Consult with your Attorney to cover in detail what assets may potentially be kept and what steps need to be taken to insure that you may keep the assets.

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Q. May I transfer / sell assets prior to filing Bankruptcy?
A. It depends. Generally speaking, transfers of assets prior to the filing of a Bankruptcy are heavily scrutinized by the court, and, in some circumstances, may be reversed.

If you are contemplating both the filing of a Bankruptcy and the sale or transfer of assets, it is best that your first contact an attorney and discuss whether such transactions are allowable. Otherwise, transferring assets may jeopardize your case and prevent the discharge of your debts.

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Q. May I keep certain credit cards out of the Bankruptcy?
A. It depends. Legally, you may not "keep out" certain credit cards from the filing of your Bankruptcy. The law requires that you list all of your creditors in your Voluntary Petition of Bankruptcy. You do, however, in some circumstances, have the option of re-affirming a debt if after speaking with your Attorney, it is determined that it would be in your best interest to do so.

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Q. Should I continue to pay my debts until my Bankruptcy case has started?
A. It depends. If you have a positive payment history with your unsecured creditors, it may be worthwhile for you to continue to pay minimum payments to your unsecured creditors right up until your Bankruptcy case commences.

If, however, you do not have a positive payment history with your unsecured creditors, then paying them will not preserve a good payment history, as it is already blemished. Instead, it will likely be more important to pay your attorney's fees so that your case may be filed as soon as possible and your debts discharged or reduced, as the case may be.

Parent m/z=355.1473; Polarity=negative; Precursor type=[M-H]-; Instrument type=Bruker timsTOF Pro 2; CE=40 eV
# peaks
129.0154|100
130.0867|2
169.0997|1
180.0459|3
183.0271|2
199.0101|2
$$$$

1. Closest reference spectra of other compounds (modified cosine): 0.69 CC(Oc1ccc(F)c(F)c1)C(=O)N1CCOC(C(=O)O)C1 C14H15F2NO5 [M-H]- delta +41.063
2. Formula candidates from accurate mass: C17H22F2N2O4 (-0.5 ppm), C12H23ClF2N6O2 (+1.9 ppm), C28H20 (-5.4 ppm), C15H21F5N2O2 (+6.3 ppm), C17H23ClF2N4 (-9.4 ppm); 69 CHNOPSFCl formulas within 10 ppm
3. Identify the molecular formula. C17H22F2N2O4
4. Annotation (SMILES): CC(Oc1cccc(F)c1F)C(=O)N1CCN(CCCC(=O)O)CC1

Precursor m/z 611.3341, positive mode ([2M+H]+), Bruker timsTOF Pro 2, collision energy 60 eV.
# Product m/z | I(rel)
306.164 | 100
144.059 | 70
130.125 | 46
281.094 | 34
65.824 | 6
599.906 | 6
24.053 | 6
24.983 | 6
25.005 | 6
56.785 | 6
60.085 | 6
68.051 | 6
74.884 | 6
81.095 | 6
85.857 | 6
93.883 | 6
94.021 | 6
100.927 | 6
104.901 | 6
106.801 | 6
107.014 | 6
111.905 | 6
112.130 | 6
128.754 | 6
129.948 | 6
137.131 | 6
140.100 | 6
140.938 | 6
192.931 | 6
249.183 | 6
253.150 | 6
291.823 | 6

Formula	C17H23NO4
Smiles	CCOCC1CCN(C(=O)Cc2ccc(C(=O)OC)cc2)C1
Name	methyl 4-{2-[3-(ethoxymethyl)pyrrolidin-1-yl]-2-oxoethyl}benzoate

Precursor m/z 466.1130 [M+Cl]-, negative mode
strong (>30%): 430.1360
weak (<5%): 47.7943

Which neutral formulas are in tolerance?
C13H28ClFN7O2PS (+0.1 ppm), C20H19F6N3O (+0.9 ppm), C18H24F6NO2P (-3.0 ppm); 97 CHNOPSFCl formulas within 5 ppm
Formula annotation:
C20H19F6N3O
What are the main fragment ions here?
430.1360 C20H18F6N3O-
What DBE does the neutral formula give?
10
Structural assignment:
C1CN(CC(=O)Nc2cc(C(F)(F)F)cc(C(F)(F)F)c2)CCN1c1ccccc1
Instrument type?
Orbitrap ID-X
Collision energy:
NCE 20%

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Q. How does my Bankruptcy case commence?
A. Your Bankruptcy cases commences with the filing of your Voluntary Petition of Bankruptcy with the court. As your Attorney, we will prepare your petition based upon the fact that you provide to us within the workbook that was given to you at the end of your consultation.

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Q. When does the Section 341 Meeting take place?
A. The Section 341 Meeting takes place approximately 3 to 4 weeks after filing your Bankruptcy Petition with the court. You will receive notice of the Address, Date, Time and Room Number for your meeting directly from the Bankruptcy Court via the U.S. mail.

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Q. What should I bring to the Section 341 Meeting?
A. Some type of photo ID (i.e. a valid Driver's License) and a document verifying your Social Security Number (i.e., Social Security Card, pay stub or Health Insurance card, etc.)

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Q. Will my attorney be present with me at the Section 341 Meeting?
A. Yes. A LeavenLaw attorney will be present at your Section 341 Meeting. The attorney, however, is there only in a support capacity. It is you, the debtor, who is sworn in and will testify as to the accuracy of the facts represented in your petition.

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Q. Will I have to attend any other meetings?